Second, from this vantage point we can see how the concerns of the committee were linked to Cold War competition for moral credibility, material wealth, and hence global domination between communism and liberal democracy. But what use was made of the work of the committee, especially by institutional actors connected to the SSRC (such as the Rockefeller Foundation), or to those connected to the centers where many of its members worked? We do have some (extra-archival) information on that front. For example, the committee was connected to several language policy think tanks: the Center for Applied Linguistics in Washington, DC (connected to Georgetown University and the US Foreign Service), the East-West Center in Honolulu (which brought together scholars from the United States and Asia, and provided policy proposals and analysis on this politically crucial region), and the Centre international de recherche sur le bilinguisme in Québec (connected to l’Université Laval and to language policy activities in Canada and Québec). The language policy network was also supported by the Ford Foundation’s multinational grants mentioned above. Members of these networks have acted as expert witnesses in trials (e.g., regarding the provision of services to minority communities, or regarding how to interpret testimony) and developed curricula and bilingual education programs. But we still know little about how the ideas developed by the committee circulated in key decision-making sites, or how those ideas flowed through both the Rockefeller and Ford Foundations, and their government interlocutors.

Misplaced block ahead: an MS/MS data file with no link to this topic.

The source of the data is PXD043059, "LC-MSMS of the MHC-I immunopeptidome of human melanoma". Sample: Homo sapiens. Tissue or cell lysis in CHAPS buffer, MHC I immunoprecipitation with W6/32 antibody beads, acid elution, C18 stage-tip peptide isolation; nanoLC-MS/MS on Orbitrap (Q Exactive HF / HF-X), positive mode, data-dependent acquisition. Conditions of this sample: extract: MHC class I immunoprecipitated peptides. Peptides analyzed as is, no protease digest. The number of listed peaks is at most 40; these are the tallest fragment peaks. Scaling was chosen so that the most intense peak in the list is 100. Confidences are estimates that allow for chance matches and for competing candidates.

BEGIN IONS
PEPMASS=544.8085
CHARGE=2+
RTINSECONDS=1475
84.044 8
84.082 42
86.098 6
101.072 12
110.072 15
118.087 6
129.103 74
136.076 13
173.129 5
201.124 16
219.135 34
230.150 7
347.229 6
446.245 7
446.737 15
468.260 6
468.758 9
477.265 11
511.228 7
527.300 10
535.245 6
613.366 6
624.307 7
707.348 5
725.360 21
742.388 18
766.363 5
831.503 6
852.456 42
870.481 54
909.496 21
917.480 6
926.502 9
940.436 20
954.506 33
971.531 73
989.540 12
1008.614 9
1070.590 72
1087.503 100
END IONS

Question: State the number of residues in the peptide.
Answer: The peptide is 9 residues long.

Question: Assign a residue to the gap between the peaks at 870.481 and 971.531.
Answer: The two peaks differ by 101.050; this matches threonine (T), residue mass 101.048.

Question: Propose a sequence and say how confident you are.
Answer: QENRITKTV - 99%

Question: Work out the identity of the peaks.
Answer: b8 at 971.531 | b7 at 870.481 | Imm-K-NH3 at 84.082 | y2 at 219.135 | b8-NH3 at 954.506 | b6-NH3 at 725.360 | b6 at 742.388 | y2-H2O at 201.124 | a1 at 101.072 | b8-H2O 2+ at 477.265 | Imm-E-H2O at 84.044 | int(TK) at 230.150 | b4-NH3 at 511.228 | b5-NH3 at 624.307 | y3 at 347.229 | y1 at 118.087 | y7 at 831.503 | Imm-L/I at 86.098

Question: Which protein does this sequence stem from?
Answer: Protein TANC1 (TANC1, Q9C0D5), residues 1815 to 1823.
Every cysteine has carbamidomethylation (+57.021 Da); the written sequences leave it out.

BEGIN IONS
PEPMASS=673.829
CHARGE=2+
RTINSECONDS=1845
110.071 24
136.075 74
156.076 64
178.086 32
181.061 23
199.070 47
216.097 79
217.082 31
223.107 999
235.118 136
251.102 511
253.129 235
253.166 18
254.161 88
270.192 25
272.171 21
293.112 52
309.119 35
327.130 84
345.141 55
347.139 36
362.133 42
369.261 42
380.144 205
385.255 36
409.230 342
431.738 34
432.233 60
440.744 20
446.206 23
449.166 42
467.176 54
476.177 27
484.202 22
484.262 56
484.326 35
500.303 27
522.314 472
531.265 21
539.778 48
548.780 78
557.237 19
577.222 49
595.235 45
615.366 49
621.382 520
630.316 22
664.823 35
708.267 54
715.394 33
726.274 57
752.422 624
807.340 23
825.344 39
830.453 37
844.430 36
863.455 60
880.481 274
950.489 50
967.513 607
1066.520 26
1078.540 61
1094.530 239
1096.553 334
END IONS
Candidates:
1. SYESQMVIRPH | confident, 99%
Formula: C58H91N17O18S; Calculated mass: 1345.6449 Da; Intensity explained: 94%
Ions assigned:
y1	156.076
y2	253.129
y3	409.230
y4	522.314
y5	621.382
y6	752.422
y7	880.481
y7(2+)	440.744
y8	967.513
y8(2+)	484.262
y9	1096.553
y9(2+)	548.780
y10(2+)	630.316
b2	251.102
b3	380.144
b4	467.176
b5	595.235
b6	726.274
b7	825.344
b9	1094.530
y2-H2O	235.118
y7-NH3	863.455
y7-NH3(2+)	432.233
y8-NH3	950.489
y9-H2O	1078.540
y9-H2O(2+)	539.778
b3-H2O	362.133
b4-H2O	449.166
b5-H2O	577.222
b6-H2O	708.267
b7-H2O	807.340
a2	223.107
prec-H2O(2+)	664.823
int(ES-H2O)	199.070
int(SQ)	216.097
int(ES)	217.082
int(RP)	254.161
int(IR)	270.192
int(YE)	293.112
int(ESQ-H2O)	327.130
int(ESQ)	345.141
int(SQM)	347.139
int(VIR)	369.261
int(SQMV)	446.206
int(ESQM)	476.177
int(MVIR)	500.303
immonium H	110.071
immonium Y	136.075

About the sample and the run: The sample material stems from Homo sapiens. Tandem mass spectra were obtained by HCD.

Third, how then do we trace the (possible, even probable) unintended effects of the committee’s work? How do we account for what has become part of the canon, and what has been sidelined although much attention was devoted to it at the time? One clear example was a project on grounded theory in which the same piece of data—a video of a doctoral thesis defense—was to be shared and analyzed by specialists using different analytic approaches. The idea was that bringing these different analytical angles to the same piece of data would allow for the emergence of a truly interdisciplinary understanding of language as social action. The video was made and circulated among committee members, but the project seems to have foundered over major disagreement about the meaning and value of the experiment. For many, such a decontextualized approach was simply impossible. One result, then, may well have been the end of the interdisciplinarity that characterized the early years of the committee, and a retreat into silos.